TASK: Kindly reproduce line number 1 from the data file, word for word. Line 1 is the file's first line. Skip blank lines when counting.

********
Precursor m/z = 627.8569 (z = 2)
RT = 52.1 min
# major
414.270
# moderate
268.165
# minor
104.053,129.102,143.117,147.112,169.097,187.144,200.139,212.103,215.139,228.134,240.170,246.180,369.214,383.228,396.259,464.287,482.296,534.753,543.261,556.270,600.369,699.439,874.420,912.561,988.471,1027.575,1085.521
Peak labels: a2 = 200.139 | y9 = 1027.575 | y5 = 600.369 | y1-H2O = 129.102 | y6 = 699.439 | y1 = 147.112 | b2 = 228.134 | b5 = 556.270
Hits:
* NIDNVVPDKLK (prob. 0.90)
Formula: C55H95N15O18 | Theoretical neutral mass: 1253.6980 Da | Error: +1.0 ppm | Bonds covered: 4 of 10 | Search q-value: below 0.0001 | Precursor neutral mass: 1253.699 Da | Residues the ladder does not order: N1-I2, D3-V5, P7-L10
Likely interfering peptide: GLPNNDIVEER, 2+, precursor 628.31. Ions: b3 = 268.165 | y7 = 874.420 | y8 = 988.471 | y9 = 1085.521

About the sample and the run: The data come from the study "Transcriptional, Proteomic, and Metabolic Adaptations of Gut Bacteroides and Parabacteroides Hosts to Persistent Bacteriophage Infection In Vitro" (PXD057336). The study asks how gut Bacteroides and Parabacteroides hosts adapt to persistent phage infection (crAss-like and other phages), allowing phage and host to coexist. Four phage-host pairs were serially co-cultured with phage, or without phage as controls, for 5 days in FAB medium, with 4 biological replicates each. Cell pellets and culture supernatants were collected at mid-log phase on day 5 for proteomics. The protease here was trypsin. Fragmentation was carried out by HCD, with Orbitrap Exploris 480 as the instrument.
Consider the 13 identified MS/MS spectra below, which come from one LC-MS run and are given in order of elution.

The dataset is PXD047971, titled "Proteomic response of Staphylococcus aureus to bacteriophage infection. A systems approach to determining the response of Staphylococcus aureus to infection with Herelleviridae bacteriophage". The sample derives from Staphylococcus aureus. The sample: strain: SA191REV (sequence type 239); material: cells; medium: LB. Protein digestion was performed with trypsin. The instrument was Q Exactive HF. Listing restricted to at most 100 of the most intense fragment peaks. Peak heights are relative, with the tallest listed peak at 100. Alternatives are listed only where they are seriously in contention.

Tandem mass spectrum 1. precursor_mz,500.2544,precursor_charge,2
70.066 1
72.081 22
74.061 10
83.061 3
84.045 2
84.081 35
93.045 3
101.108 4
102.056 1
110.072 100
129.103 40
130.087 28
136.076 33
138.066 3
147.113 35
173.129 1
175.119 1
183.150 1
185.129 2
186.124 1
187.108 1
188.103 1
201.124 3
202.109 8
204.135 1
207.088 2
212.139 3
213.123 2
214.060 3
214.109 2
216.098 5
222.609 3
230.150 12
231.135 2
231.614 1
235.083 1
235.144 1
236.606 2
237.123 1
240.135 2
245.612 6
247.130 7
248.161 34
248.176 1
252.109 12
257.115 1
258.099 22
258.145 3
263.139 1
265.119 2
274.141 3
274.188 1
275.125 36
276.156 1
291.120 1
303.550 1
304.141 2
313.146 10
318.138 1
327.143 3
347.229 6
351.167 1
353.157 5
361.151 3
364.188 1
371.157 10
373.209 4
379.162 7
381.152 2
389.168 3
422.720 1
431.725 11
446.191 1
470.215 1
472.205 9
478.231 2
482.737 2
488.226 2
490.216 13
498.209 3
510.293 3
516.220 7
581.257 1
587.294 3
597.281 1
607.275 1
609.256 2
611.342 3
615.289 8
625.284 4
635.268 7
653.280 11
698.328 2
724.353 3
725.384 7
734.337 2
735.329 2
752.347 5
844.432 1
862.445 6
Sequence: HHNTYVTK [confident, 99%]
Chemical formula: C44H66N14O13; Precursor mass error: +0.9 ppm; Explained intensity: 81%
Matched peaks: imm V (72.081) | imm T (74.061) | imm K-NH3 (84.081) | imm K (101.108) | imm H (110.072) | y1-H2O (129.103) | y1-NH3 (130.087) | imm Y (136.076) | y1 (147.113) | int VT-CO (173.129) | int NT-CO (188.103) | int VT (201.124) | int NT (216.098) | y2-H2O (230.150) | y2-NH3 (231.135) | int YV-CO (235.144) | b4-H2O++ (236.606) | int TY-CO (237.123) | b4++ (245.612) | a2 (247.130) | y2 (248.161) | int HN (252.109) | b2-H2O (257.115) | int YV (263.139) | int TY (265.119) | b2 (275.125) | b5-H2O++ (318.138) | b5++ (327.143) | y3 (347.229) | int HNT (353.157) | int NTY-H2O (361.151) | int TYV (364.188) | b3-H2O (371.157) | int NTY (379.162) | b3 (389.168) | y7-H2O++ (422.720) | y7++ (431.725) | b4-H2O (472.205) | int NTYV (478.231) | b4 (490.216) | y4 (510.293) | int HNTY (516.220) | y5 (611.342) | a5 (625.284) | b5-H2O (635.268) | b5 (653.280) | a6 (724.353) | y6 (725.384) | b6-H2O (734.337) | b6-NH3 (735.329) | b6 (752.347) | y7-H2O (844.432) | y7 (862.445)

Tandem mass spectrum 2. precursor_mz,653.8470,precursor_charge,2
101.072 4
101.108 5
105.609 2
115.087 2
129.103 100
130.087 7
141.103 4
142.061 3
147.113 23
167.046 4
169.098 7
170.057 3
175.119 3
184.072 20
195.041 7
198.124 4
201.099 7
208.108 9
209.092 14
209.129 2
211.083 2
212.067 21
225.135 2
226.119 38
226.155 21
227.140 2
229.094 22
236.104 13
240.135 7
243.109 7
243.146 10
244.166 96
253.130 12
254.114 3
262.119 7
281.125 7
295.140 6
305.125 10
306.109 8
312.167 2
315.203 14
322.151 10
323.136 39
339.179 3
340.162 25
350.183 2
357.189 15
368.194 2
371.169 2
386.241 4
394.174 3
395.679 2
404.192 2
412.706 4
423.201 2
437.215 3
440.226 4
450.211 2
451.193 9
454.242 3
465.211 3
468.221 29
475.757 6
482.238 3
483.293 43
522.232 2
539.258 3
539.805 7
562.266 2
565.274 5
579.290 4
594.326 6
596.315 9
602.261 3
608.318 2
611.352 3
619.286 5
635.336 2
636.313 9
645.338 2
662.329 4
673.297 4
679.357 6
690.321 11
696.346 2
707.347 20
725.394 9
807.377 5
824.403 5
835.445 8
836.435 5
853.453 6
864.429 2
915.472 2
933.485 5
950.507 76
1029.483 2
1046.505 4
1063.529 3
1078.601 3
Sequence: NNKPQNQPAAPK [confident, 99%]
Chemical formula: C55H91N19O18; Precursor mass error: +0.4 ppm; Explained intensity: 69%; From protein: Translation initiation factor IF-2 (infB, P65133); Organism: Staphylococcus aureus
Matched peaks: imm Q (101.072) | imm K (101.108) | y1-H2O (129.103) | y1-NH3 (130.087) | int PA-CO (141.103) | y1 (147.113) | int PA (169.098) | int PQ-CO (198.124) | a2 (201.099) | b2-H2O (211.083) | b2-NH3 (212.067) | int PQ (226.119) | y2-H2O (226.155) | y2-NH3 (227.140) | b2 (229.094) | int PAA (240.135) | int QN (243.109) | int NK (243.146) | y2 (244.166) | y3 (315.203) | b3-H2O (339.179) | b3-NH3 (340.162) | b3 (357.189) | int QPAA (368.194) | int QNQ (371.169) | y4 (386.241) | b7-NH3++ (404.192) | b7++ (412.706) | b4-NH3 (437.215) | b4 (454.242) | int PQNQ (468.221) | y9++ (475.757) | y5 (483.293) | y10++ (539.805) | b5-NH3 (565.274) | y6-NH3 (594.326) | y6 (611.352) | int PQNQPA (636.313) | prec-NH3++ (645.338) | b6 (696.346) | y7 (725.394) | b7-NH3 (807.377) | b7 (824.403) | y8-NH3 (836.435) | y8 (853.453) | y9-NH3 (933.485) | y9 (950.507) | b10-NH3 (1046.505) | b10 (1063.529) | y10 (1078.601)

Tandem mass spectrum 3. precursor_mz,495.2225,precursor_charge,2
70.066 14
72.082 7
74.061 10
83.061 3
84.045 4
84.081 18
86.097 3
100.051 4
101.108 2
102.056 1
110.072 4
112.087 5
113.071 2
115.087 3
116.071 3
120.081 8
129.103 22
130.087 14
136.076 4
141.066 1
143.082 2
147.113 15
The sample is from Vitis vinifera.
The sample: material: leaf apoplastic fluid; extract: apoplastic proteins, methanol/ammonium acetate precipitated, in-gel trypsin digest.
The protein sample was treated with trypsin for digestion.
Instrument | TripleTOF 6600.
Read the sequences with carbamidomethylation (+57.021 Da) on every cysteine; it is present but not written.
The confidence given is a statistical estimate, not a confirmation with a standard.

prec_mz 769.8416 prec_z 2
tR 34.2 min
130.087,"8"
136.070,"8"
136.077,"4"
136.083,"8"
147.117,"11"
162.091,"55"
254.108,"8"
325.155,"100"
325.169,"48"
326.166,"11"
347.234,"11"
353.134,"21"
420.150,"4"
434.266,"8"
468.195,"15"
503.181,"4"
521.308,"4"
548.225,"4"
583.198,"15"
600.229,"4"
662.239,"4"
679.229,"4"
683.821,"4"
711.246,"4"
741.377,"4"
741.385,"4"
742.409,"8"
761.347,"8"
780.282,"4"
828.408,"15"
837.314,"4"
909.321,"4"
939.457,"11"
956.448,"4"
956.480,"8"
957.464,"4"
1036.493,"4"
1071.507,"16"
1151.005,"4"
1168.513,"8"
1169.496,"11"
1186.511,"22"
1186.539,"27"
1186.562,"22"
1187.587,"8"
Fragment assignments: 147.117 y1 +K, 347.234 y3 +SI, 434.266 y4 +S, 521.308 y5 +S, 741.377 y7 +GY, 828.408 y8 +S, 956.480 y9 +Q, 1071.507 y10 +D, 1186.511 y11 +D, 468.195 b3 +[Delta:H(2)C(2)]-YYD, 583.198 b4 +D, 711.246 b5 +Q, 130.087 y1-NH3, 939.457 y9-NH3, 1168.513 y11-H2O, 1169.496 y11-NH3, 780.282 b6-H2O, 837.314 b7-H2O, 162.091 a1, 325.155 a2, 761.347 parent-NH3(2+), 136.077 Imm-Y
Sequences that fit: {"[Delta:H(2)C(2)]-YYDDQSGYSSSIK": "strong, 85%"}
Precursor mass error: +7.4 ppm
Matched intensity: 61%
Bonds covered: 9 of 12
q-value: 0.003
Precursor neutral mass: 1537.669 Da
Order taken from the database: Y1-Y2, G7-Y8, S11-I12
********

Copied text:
Precursor m/z = 627.8569 (z = 2)